shallow voids. There is a general lack of evidence for inclusions or particles in conjunction with these voids. This is to be expected owing to the maintenance of low concentrations of sulphur, oxygen and nitrogen during production of 4340 steel, which minimizes the inclusion content. A

statistical analysis of the distribution of void sizes is given in Fig. 6. The histogram shows a fairly wide distribution, with a mean void size of about 0.8/am. The fracture surface topography in regions containing pearlite is characterized by microcracks running normal to the pearlite colonies as illustrated in Fig. 5(a). At the higher magnifications shown in Figs. 5(b) and 5(c), shallow microvoids of size less than 0.5 /~m are visible in the interlamellar regions between eementile platelets, which appear as bright, parallel ridges in the mierographs. This indicates that a void mechanism of fracture is also applicable to the pearlite colonies, although they display a fracture surface topography which is markedly different from that observed for ferrite grains.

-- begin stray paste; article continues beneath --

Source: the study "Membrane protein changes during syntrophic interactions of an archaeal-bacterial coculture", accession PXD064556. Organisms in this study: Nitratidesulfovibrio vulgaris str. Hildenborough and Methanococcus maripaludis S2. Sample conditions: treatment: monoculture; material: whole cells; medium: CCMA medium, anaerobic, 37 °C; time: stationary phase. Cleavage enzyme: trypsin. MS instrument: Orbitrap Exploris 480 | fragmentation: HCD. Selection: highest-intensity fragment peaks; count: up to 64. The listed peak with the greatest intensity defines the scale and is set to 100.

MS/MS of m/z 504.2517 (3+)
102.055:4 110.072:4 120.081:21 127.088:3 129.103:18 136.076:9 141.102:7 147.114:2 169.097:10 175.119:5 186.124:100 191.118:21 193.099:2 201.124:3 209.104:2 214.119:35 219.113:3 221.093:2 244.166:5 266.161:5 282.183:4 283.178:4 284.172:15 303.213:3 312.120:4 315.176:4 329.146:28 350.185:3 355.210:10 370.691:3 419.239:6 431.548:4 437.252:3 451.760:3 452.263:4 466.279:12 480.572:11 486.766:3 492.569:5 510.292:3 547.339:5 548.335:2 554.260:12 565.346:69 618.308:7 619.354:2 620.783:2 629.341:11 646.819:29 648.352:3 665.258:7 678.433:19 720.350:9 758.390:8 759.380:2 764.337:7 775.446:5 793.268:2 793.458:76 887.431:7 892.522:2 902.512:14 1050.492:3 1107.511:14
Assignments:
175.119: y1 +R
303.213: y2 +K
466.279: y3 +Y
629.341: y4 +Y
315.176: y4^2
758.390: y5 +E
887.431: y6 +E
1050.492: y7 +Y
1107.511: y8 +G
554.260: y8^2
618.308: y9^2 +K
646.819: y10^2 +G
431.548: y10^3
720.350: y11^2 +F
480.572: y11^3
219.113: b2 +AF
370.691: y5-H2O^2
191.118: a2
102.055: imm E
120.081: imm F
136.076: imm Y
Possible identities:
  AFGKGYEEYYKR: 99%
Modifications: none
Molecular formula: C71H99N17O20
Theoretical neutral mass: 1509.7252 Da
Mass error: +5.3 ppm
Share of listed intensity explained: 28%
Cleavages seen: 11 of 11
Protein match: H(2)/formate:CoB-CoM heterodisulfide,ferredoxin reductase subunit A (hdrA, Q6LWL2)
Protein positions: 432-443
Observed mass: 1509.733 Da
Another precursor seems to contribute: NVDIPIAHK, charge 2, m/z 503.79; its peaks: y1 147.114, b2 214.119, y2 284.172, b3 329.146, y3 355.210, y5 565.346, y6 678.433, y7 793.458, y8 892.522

800 |




~ 3(~' 200" 10t3. 0 0



void size




Fig. 6. Void size distribution in fractured 4340 steel.

Fig. 5. Fracture surface of the pearlite showing (a) evidence of cleavage and microcracks and (b), (c) evidence of microvoids in interlammellar ferrite.

4. Discussion

The results of this study indicate that ductile fracture of 4340 steel is controlled by void mechanisms in both ferrite grains and pearlite colonies. However, the fracture surface topog-